11. 11. IMPLICIT ‐ Pros• Possibility of securing and maintaining the ideal/idea of a health care system that will in all instances do the most for every single individual (Clarkeburn 1998)• At the point of service maybe more sensitive to  – the complexity of medical decisions and  p y – the needs and personal and cultural preferences of  p patients      (Mechanic 1995) ( )In Malaysia, health care providers are the key I M l i h lth id th kdecision‐makers about demand for health care 21 IMPLICIT ‐ Cons • Places a great responsibility on health care  l ibili h lh providers  • Given only minimal guidelines  • May sacrifice their professional integrity May sacrifice their professional integrity  • Uncertainty on actual services covered • chance of patients receiving most appropriate  health care can be influenced by their luck in  finding the right healthcare provider and/or by / their place of residence, as local health  authorities may have made differing decisions on  a thorities ma ha e made differing decisions on the services provided  (Clarkeburn 1998) 22
  12. 12. IMPLICIT ‐ Cons • This approach may not be able to achieve an  efficient allocation of resources, since health  planners, clinicians and politicians may have  conflicts of interest and differing priorities in  conflicts of interest and differing priorities in determining which services to provide • Tool for political mileage lf l l l • Own incentives may not closely match with Own incentives may not closely match with  those of society as a whole (Wong & Bitrán 1999). 23 WHAT IS EXPLICIT BP?• Identifying and using standard specific criteria(s) to  identify services which should receive priority d f h h h ld – the identification of community needs and preferences – the criteria of cost effectiveness and/or efficiency – criteria that a health problem involves a large number of criteria that a health problem involves a large number of  people, services are available and effective, and quantified  g targets can be set• A positive list of included interventions or a negative list  of excluded interventions of excluded interventions• When governments decide to purchase health care from  private or public providers, BPs must necessarily be  explicit 24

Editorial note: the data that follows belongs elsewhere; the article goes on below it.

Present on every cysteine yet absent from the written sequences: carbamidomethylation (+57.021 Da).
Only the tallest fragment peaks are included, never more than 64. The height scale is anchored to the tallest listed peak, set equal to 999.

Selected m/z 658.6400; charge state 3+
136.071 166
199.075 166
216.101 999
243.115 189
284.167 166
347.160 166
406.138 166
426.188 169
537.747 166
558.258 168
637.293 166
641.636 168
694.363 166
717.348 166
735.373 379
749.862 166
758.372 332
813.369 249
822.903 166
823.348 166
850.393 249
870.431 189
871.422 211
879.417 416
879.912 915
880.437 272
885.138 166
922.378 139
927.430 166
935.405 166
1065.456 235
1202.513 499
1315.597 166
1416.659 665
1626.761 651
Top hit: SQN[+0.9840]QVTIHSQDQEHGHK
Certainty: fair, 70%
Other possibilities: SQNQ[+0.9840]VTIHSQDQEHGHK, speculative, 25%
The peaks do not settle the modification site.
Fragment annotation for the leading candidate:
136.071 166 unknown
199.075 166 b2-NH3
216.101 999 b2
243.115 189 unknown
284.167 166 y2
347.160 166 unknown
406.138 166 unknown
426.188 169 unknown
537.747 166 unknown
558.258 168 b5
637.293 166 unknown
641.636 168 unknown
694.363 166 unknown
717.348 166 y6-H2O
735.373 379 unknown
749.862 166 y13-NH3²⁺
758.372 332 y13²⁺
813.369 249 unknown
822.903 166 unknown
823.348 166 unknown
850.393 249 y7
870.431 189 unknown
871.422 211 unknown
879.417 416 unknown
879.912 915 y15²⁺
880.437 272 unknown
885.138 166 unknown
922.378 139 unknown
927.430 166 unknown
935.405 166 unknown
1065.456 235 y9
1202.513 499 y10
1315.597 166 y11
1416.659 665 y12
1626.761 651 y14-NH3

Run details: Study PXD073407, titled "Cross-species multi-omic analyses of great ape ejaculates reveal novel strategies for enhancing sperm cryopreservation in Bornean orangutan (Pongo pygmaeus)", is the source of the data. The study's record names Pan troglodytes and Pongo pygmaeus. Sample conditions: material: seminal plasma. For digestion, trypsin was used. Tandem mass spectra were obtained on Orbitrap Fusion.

13. 13. Explicit ‐ Pros Waste fewer resources, Financial More protection and technical Greater beneficiary efficiency accountability satisfaction ti f ti Better legitimacy Citizen of rationing empowerment - decisions, fair, right to demand democratic Get more What can healthfor your money, explicit BPs li it BP More potentially equity Value for money y achieve? 25 (Bitran& Giedion, 2009) EXPLICIT ‐ Pros In Chile: • Quality: Each health problem has a specific  p protocol developed in a process of reviewing  p p g clinical guidelines and adjusting to available  human and technical resources  designed to  human and technical resources – designed to be as high quality as is realistic in Chilean  conditions. • Timeliness: Protocols have maximum times  for diagnosis, treatment and follow‐up. If  for diagnosis treatment and follow up If provider fails to meet the timing, it is required  to pay an alternative provider. to pay an alternative provider (Bossert 2009) 26
  14. 14. EXPLICIT ‐ Pros In Italy, a clear definition of the benefits provided  In Italy a clear definition of the benefits provided by the statutory system maybe beneficial for  several reasons:  several reasons 1. it can contribute to a better allocation of  resources, (allocative efficiency) 2. helps reassure beneficiaries about their rights  2 helps reassure beneficiaries about their rights and responsibilities, and 3. facilitate the development of supplementary  insurance  (Del Vecchio M 1997 & Torbica & Fattore 2005) 27 EXPLICIT – Cons• May result in more resources being allocated to the health  g care budget      (Ham & Coulter 2001) ( ) – What is the unmet need, what further investments are needed,  actual availability of services (addressing equity of access)• Likely to focus conflict and dissatisfaction,  politically  destabilizing.  (Mechanic 1995).  In the USA, ‘attempts to ration  health care explicitly are  political dynamite health care explicitly are ‘political dynamite’ ((Ham & Coulter 2001)) & l• Explicit priority setting is a continuing process which is not  amenable to  once and for all solutions Have put in place amenable to ‘once and for all’ solutions. Have put in place  mechanisms to ensure that the issues involved are kept under  CONTINUOUS REVIEW (Ham 1997)• Criteria approach ‐ may be difficult for the population to  agree on what criteria to use, difficulties in measurement  (Wong & Bitrán 1999). (Wong & Bitrán 1999) 28